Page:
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2002 Law students publication, Law - University of Alberta, Canada  
Justice balances



Mark Woltersdorf (3L),
Producer, Law Show 2002 - University of Alberta

Well another Law Show is over. We have put the props away for another year, paid all of the bills, prepared the financial statements and held our final executive meeting. A new executive has been elected and they are already planning next year's show. My final duty as producer of Law Show 2002 is to write an article to be included in Canons.

So as I sat writing on a beautiful Sunday afternoon I thought about all of the hard work that everyone put into this year’s production. It is truly amazing when I started to add it up:  oranizational meetings in March and April; writing, choreography and music selection throughout the summer; theatrical practices, soliciting donations, booking theatre space, negotiating contracts, etc. throughout the fall and winter. The month before the show was feverish. Tempers were stretched thin as personalities clashed and, despite all of the hours we spent planning so that last minute glitches wouldn’t happen, they did. I don’t think that Elizabeth Tatchyn slept for two nights before the show and I know I was wishing I had never heard of Law Show.

But inevitably it was opening night. The stage lights were on and Elizabeth and I looked at each other briefly before walking out to introduce the show. "You OK?" I asked. "No," she replied, "Give me a minute". A couple of deep breaths, we walked out together and the rest, as they say, is history.

I can’t say that I remember much of the two days the show ran. But I do remember that it was a spectacular event all around. We shattered every previous Law Show record. There were 140 cast members on stage and 70 volunteers on other committees, the largest contingent ever. Elizabeth and her cast orchestrated a highly entertaining production. A record number 1,200 patrons attended the show, including a sold out Saturday night. Nadia Coco, Adam Chalkley and their committee were in charge of the Silent Auction. There were 180 items offered for bid and they raised $9,876, more than ever before. Nina Sharma and her committee raised an incredible $13,050 in corporate donations, triple the amount raised two years ago, nearly double the amount raised last year. Deb Szatylo not only raised enough money to pay for the cast party, but she hosted two of the most enjoyable parties I have ever attended at law school. Orrice Harron kept us in check financially with her excellent accounting skills and Rebecca Cuthbertson quietly contributed in many ways, as both office manager and as a dancer. I can’t begin to congratulate everyone involved for such a superb job.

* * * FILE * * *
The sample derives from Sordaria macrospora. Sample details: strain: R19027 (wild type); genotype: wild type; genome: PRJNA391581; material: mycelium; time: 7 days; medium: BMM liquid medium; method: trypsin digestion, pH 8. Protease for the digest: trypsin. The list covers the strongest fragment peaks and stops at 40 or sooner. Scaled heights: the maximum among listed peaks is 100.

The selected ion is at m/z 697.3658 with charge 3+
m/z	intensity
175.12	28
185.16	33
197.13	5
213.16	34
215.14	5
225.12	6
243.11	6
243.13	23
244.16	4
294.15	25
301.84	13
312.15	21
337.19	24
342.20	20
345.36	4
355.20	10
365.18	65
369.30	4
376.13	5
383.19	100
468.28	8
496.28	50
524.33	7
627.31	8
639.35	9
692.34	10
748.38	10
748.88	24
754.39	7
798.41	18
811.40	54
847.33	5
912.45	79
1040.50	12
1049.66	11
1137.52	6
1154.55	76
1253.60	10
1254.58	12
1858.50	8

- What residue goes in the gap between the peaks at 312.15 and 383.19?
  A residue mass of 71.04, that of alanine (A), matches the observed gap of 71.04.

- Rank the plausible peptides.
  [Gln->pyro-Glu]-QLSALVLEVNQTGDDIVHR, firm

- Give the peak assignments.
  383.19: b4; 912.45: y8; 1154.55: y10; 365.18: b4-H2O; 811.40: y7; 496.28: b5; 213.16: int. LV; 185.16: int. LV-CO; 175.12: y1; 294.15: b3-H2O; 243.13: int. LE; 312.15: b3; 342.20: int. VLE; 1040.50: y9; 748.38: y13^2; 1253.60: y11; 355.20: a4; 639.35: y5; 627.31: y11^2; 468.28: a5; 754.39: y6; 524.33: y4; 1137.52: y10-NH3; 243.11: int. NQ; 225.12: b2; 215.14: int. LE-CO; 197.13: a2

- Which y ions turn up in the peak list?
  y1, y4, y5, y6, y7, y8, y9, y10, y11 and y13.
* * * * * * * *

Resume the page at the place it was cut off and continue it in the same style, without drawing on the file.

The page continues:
As I think about all this, I have a question for myself. Was all the hard work and stress worth it in the end? Despite our success this year I wasn’t so sure. Because of all of the extra hours put in I’m tired, behind at school and working overtime to catch up.

I drove to Kids Kottage last Friday to deliver our cheque for $20,000 to them (yes $20,00 ... also a record for Law Show). It is not a lot, really, not compared to the one million dollars that is required annually to operate the facility. Despite this, as I sat in the office at Kids Kottage with development officer Pam Miller, she made me feel like some sort of hero. She explained that Law Show is one of the largest contributors to Kids Kottage, with donations totalling $45,200 over the past three years. Our contributions have been used to help children who need a safe place to be when families have problems. She invited me to take a tour and I accepted. I saw a 9 month-old infant under the care of the staff. I helped a 10 year-old girl who asks me to glue hair on a paper angel that she was making. The children’s rooms were bright, sunny, clean and tidy. There are rooms with two beds so that siblings are able to sleep in the same room. Each room has its own name like the Mickey Mouse and Donald Duck rooms. There were fresh baked cookies in the large sunny kitchen and the children were all excited as they get in line to try Oma’s cookies. I saw a room full of children who are clean and happy and safe. I saw professionally educated adults who are providing them with attention, care and love. I had to blink my eyes and swallow hard as the tour ended.

Driving back to law school I realized that I had the answer to my question ... was Law Show really worth all the hard work and stress? Are you kidding? I wish I could do it all over again.

Copyright © 2002 - Mark Woltersdorf (3L), Producer, Law Show 2002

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2002 Spring-Summer Issue